The worst part was that everyone was getting in on the act, even the professionals entrusted with guarding its legitimacy.
Eventually, the practice of emotional support pets on board commercial flights became so frequent that it became an industry.
Passengers could source the necessary medical letters by filling out drop-down questionnaires online and pay up to $200.00 to procure such letters without even needing to step foot into a doctor’s office. The law had to intervene once more.
All the abuse prompted the practice to be banned, and emotional support animals must now be checked into the cargo hold. In addition, separate fees are charged to have them on board unless they are specially trained dogs.
These sweeping changes were also meant to vitiate added risks to passengers, cabin, and cockpit crew on commercial flights. However, as the Khartoum incident proved, no flight was ever wholly risk-free.
After getting their plane to cruising altitude without incident, the flight engineer noticed that an uninvited guest had made their way into the cockpit. Before anyone could react, the pilot was suddenly and viciously attacked.
His colleagues tried their best to intervene, but the situation became too unpredictable. They were forced to call in a Mayday and rapidly descend for an emergency landing.
The captain thankfully managed to safely land the plane back in Khartoum. The unexpected attacker turned out to be a stowaway domestic cat. It had somehow found its way to the front of the aircraft without being detected by the cabin crew.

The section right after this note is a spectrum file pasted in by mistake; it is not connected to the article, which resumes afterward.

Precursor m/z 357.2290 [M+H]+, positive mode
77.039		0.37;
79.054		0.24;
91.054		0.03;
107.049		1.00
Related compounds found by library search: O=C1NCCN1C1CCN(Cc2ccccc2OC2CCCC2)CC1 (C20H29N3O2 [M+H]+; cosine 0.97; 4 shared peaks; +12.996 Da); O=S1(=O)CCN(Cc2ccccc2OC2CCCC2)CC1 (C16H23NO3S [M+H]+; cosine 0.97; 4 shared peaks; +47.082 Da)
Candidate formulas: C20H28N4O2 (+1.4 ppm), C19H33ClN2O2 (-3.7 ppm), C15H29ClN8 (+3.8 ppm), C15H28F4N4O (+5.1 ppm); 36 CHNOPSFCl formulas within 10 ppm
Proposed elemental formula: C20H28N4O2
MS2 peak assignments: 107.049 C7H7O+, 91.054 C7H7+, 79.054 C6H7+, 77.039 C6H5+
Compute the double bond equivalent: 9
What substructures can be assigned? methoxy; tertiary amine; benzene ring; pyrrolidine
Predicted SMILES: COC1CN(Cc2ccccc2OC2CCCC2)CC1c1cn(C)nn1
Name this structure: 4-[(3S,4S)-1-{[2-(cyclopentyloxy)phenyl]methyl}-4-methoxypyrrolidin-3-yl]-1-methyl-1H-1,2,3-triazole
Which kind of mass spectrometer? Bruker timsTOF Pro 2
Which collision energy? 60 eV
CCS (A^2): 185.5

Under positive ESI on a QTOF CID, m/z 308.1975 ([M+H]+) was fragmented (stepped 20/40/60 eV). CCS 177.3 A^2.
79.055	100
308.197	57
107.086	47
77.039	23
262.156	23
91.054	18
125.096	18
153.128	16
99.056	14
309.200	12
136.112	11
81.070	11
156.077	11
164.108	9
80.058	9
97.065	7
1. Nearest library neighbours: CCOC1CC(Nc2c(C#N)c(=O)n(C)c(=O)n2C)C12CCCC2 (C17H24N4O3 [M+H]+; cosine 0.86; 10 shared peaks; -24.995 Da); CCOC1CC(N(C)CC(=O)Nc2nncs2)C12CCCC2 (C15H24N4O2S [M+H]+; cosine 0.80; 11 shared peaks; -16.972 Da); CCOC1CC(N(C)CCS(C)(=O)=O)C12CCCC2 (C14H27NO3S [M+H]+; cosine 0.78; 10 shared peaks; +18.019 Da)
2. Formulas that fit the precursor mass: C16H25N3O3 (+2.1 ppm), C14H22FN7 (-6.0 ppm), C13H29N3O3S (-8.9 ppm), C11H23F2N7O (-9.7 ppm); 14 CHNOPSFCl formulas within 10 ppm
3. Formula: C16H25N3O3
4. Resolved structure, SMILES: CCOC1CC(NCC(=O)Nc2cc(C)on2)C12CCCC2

It was then likely startled upon encountering the cockpit crew and attacked on instinct. The unfortunate pilot was left with minor scratches and one crazy story. Despite the plane ultimately landing safely, one burning question remained.
Given the stringent safety checks and boarding procedures for commercial flights, it was puzzling how the cat had gotten on. Adding to the mystery was the fact that the manifest showed no animals held in cargo that day.
It was eventually deduced that the cat most likely got on while the plane was parked off at the airport. It might have jumped aboard, fallen asleep in the cargo hold, and been rudely awakened at 38000 feet in the air. Regardless, it was still a narrow escape.
As the famous case of the Hudson River landing showed, bird strikes and other animal encounters with planes can sometimes lead to terrifying and even fatal scenarios.
The cockpit crew aboard the Tarco flight were able to eventually wrestle the cat of their pilot and restore order. However, the cat proved extremely evasive and managed to escape the cockpit before anyone could grab it.
While it must have been a scary encounter for the cockpit crew, passengers were blissfully unaware of how close they came to encountering catastrophe. In the end, the safe landing ensured no one was hurt, and the flight, aside from the delay, later continued to its destination.
Even with all the new regulations, animals continue to cause havoc on planes. There is much debate between airlines worldwide over whether they should be allowed on board. What do you think?